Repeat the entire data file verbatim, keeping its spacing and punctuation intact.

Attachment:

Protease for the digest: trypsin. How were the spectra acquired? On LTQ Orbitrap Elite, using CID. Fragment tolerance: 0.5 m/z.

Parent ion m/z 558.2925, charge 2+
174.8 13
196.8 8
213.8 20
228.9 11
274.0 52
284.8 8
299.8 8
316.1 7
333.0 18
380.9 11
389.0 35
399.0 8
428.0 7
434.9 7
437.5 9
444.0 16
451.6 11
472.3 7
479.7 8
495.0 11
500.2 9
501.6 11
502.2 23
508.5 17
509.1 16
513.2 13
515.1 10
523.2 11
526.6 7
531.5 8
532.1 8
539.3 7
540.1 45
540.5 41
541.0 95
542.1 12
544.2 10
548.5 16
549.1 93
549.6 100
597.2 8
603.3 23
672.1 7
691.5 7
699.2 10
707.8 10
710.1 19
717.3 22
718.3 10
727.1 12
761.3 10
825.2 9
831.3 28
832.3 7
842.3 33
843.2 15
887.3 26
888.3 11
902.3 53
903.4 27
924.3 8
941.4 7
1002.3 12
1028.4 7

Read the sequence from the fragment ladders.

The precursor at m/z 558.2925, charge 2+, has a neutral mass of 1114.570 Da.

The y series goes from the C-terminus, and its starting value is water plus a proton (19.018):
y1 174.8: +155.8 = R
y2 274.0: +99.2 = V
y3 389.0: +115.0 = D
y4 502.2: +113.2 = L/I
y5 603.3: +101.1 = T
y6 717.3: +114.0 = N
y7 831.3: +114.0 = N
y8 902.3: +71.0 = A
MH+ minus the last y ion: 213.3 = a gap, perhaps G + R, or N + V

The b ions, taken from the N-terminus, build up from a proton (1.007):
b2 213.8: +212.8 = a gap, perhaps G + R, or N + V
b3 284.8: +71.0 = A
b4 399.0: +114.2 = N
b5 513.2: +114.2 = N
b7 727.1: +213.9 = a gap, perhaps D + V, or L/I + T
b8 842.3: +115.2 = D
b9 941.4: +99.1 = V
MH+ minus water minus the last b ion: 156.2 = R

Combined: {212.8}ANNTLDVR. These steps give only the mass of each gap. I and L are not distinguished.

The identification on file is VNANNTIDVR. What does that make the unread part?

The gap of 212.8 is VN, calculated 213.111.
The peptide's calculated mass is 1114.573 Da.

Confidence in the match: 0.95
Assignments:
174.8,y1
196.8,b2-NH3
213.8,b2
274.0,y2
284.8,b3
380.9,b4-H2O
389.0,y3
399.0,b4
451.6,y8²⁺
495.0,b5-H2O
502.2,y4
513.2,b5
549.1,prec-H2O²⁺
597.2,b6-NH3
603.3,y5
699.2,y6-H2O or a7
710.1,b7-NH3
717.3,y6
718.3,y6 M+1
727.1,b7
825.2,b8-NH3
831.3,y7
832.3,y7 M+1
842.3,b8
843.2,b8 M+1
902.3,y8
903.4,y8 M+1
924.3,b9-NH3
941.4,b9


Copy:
Protease for the digest: trypsin. How were the spectra acquired? On LTQ Orbitrap Elite, using CID. Fragment tolerance: 0.5 m/z.

Parent ion m/z 558.2925, charge 2+
174.8 13
196.8 8
213.8 20
228.9 11
274.0 52
284.8 8
299.8 8
316.1 7
333.0 18
380.9 11
389.0 35
399.0 8
428.0 7
434.9 7
437.5 9
444.0 16
451.6 11
472.3 7
479.7 8
495.0 11
500.2 9
501.6 11
502.2 23
508.5 17
509.1 16
513.2 13
515.1 10
523.2 11
526.6 7
531.5 8
532.1 8
539.3 7
540.1 45
540.5 41
541.0 95
542.1 12
544.2 10
548.5 16
549.1 93
549.6 100
597.2 8
603.3 23
672.1 7
691.5 7
699.2 10
707.8 10
710.1 19
717.3 22
718.3 10
727.1 12
761.3 10
825.2 9
831.3 28
832.3 7
842.3 33
843.2 15
887.3 26
888.3 11
902.3 53
903.4 27
924.3 8
941.4 7
1002.3 12
1028.4 7

Read the sequence from the fragment ladders.

The precursor at m/z 558.2925, charge 2+, has a neutral mass of 1114.570 Da.

The y series goes from the C-terminus, and its starting value is water plus a proton (19.018):
y1 174.8: +155.8 = R
y2 274.0: +99.2 = V
y3 389.0: +115.0 = D
y4 502.2: +113.2 = L/I
y5 603.3: +101.1 = T
y6 717.3: +114.0 = N
y7 831.3: +114.0 = N
y8 902.3: +71.0 = A
MH+ minus the last y ion: 213.3 = a gap, perhaps G + R, or N + V

The b ions, taken from the N-terminus, build up from a proton (1.007):
b2 213.8: +212.8 = a gap, perhaps G + R, or N + V
b3 284.8: +71.0 = A
b4 399.0: +114.2 = N
b5 513.2: +114.2 = N
b7 727.1: +213.9 = a gap, perhaps D + V, or L/I + T
b8 842.3: +115.2 = D
b9 941.4: +99.1 = V
MH+ minus water minus the last b ion: 156.2 = R

Combined: {212.8}ANNTLDVR. These steps give only the mass of each gap. I and L are not distinguished.

The identification on file is VNANNTIDVR. What does that make the unread part?

The gap of 212.8 is VN, calculated 213.111.
The peptide's calculated mass is 1114.573 Da.

Confidence in the match: 0.95
Assignments:
174.8,y1
196.8,b2-NH3
213.8,b2
274.0,y2
284.8,b3
380.9,b4-H2O
389.0,y3
399.0,b4
451.6,y8²⁺
495.0,b5-H2O
502.2,y4
513.2,b5
549.1,prec-H2O²⁺
597.2,b6-NH3
603.3,y5
699.2,y6-H2O or a7
710.1,b7-NH3
717.3,y6
718.3,y6 M+1
727.1,b7
825.2,b8-NH3
831.3,y7
832.3,y7 M+1
842.3,b8
843.2,b8 M+1
902.3,y8
903.4,y8 M+1
924.3,b9-NH3
941.4,b9